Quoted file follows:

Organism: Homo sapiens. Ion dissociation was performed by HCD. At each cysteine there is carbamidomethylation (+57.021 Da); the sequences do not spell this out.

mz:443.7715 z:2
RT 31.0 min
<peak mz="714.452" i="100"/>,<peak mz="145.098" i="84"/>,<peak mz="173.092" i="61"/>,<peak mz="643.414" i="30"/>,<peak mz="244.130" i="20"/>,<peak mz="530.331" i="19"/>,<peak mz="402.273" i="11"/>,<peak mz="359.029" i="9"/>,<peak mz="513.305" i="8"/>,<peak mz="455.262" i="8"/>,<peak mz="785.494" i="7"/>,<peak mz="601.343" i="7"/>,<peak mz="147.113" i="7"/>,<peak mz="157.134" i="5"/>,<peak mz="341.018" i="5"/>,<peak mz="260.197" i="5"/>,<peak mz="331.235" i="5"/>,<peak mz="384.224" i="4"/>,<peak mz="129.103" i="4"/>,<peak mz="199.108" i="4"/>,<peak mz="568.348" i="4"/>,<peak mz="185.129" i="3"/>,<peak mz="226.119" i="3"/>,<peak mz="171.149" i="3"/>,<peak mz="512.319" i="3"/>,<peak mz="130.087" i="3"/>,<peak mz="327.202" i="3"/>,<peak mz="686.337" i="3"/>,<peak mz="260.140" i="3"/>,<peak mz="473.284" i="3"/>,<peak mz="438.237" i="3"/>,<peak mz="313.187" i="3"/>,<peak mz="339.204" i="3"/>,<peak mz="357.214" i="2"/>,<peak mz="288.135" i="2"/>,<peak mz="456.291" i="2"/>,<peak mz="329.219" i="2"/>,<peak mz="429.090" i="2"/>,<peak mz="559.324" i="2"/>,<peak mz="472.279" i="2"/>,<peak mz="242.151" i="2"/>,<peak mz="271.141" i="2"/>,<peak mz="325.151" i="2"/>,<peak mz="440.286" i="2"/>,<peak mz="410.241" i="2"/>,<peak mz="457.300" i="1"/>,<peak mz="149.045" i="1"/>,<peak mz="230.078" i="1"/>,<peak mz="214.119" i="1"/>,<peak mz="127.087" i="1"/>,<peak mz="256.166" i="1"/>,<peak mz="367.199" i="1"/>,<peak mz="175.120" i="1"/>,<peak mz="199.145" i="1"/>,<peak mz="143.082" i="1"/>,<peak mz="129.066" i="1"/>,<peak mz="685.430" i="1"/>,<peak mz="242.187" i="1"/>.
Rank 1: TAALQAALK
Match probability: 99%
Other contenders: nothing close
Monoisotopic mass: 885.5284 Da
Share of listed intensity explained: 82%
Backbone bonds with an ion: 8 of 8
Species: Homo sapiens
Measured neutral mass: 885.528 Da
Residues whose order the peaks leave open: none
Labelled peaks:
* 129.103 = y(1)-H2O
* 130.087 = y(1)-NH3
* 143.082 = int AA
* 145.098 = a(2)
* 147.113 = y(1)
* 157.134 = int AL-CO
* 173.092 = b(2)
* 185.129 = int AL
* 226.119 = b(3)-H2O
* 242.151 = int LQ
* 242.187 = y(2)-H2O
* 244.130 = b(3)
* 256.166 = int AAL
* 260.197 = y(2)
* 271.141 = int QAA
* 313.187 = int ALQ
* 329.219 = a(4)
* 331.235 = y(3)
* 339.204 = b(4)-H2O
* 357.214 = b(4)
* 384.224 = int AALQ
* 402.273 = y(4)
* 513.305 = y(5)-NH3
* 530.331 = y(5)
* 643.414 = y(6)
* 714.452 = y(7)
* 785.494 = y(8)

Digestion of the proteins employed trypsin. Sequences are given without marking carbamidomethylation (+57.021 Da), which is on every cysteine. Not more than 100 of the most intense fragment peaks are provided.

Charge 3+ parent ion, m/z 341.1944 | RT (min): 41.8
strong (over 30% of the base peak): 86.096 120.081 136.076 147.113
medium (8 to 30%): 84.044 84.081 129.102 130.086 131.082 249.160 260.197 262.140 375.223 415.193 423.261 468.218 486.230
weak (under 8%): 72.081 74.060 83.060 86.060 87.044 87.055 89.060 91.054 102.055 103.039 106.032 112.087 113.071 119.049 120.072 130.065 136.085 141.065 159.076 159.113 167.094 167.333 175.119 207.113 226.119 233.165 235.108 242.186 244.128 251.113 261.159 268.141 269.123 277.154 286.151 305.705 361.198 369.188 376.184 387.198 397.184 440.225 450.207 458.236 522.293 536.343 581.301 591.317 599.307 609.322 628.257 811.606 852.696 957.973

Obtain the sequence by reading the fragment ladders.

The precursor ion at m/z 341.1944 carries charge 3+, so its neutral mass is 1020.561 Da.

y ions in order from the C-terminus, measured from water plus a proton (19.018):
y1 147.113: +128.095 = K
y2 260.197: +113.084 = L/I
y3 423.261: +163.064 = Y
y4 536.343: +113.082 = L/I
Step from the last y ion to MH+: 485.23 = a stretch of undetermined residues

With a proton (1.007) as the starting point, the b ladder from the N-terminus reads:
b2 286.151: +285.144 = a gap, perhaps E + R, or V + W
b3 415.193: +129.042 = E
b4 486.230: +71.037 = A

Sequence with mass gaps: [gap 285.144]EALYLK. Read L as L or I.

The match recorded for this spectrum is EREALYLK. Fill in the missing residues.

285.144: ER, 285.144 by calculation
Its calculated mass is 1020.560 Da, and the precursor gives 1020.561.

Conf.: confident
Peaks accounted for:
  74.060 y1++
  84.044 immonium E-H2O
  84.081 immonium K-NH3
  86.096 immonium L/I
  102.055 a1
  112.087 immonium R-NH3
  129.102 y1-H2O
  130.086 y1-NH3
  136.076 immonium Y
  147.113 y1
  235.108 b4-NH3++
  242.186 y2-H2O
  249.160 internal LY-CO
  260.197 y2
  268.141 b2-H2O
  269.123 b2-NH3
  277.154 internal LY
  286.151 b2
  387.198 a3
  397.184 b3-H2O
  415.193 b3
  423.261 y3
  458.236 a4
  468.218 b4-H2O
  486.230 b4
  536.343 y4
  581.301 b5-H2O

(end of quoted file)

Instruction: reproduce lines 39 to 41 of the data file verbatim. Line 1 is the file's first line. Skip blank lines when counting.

* 643.414 = y(6)
* 714.452 = y(7)
* 785.494 = y(8)